Slag flowing from kettles

No longer a waste material, slag has found an important place in the building industry. (Copyright: graf_montekristo / 123RF Stock Photo)

Many people probably don’t know the One World Trade Center shares a characteristic with Roman Empire roads, railroads, and 18th century masonry work in Europe.  That characteristic goes by the unassuming name of “slag.”

Slag, the leftovers from the metal smelting process was a key component used as a base material in Roman roads. And while Germans made cannon balls from the stuff in the 1500s, it wasn’t until the 1800s that Europeans and Americans got serious about slag for building.  The Europeans used cast iron slag stones in masonry work, and about the same time, both Europeans and Americans also started using it for road building.  But for half a century slag in the U.S. was chiefly used as ballast for railroad tracks.

There was a lot of the stuff available. U.S. steel mills were turning out 20 million tons of it a year in 1918. One account placed the slag production in Mahoning Valley in Pennsylvania at 6 million tons just in 1920. Some of it went to commercial use, but the bulk of it was waste.

Eventually, people started chipping it up and grinding it into finer and finer forms until it was usable as an additive to cement. Today it is used to replace between 25% and 80% of the Portland cement in a  batch of concrete. Since preparing the slag for this secondary use requires less energy than making Portland cement, it reduces the embodied energy in the concrete.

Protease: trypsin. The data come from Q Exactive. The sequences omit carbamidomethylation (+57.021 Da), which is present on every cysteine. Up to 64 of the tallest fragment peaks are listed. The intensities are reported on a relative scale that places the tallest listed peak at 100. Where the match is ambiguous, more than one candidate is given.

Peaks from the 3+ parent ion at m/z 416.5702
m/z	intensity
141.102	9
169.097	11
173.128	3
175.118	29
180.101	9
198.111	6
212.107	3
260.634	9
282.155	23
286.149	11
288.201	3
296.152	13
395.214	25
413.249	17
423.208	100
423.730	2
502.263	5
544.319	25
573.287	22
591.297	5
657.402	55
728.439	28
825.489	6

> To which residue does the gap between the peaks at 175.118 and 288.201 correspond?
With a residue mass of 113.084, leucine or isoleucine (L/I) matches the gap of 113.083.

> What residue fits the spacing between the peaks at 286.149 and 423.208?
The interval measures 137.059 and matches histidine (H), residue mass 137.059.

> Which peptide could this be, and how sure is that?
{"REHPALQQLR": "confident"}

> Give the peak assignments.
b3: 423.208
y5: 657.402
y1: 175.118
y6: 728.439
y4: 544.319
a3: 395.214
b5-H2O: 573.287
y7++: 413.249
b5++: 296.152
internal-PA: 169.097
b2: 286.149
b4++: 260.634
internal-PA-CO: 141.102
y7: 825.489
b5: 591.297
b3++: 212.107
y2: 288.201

And, that’s how slag comes to be in the new financial center in New York.

The One World Trade Center includes a massive cast-in-place, reinforced concrete inner core that runs the full height of the tower—an extra-strong backbone that provides support for gravitational loads as well as resistance to wind and seismic forces. The concrete core walls measure three feet thick or more above ground, and up to twice that below grade. Higher up, the concrete core walls slim down to two feet thick.

There were 200,000 cubic yards of concrete used in the tower’s superstructure. The supporting columns on the first 40 floors were made from 12,000 to 14,000-psi self-consolidating concrete. The upper floors used 8,600 to 10,000-psi mix designs. To meet the compressive strength requirements, the design and engineering team specified a highly specialized concrete mix that included Lafarge Portland Type I/II and NewCem® slag cements, along with other supplementary cementitious materials. The NewCem slag cement helps achieve greater strength potential and helps control shrinkage, creep and cracking in mass concrete structures.

The concrete also made a strong contribution to the sustainable design of the building, which is expected to receive LEED® Gold certification when it opens later this year.

 

Sources:

http://www.superorg.net/archive/proposal/No22_Environmental_Benefits.pdf

http://www.nationalslag.org/slag-history

http://www.fhwa.dot.gov/publications/research/infrastructure/structures/97148/bfs3.cfm

http://www.phxslag.com/tech/slag_rr_ballast_phx.pdf

Press Release supplied by Lafarge – http://www.lafarge-na.com/wps/portal/na/en/1_8_1-Latest_NewsDetail?WCM_GLOBAL_CONTEXT=/wps/wcm/connectlib_na/Site_na/AllPR/PressRelease_1406298751422/PR

 

 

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